4. Test, fix, repeat
Here at the agency we have heard some of our nonprofit friends tell us: “If we could just get that billboard up on that major highway (or TV spot, newspaper ad, etc.), we could get so much X, Y and Z…” Then we ask them: “How do you know?, Did you ever have one?, Do you know any other nonprofit who did it?, What were their results?”. This is generally followed by confounded looks and awkward silence.
It’s one thing to buy media and get a campaign set up. It’s another thing entirely to get results from that campaign. Direct marketers know this, and that’s why doing small test campaigns is part of their normal course of business, as it should be yours. For one thing, you can catch any small mistakes you could have made along the way. Most importantly, you can test the different variables of your communications or marketing piece – including your creative artwork, your headlines, your copy, your call to action, media effectiveness, conversion rate, etc.,- and see what works best before you spend the big bucks. You will discover that testing on a small scale allows you to minimize your risk before you try to scale up. Keep testing until you know you are able to scale up – or not.
5. Measure everything
Every direct response advertiser knows that results-driven marketing is a numbers game. If you have to sell more than what you spend (like most of us do), then you need to understand the metrics that determine the success – or failure – of your campaign. One of the most important aspects of conducting a test campaign (see point # 4) is that it gives you real data on the outcomes of your marketing efforts. Familiarize yourself with terms like cost per click, cost per call, cost per lead, conversion rate, revenue per call, etc. The more you know about these metrics, the greater your ability to understand what affects them, and what you need to adjust in order to optimize your campaign.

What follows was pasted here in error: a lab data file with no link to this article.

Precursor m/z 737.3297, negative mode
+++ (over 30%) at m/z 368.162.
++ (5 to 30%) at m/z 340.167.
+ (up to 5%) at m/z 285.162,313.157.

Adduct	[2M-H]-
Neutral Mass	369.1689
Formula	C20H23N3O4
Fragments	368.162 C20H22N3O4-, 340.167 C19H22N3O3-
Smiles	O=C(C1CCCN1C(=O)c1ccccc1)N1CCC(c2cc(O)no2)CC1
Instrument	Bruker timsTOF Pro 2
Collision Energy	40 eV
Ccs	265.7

Here are a few pointers: If your cost per call is too high, it’s because you don’t get enough calls. The likely culprit is your creative (artwork, copy, headline, call to action), so change your creative and test again. If you get plenty of calls (or clicks) but not enough leads or conversions, then chances are there’s something wrong with your setup, or with the message you are delivering when you get those calls (or clicks), or both. Maybe your landing page is ineffective, or your operators aren’t friendly, or maybe you only take donations by check while your audience prefers using credit cards. Analyze, retool, and test again.
If no matter what you do, your metrics don’t improve enough to give you a positive return on your advertising investment, then it’s quite likely that it’s just not a scalable campaign. If this is the case, don’t despair. Take solace in the fact that you didn’t bet the farm – because you were smart enough to run a test campaign first.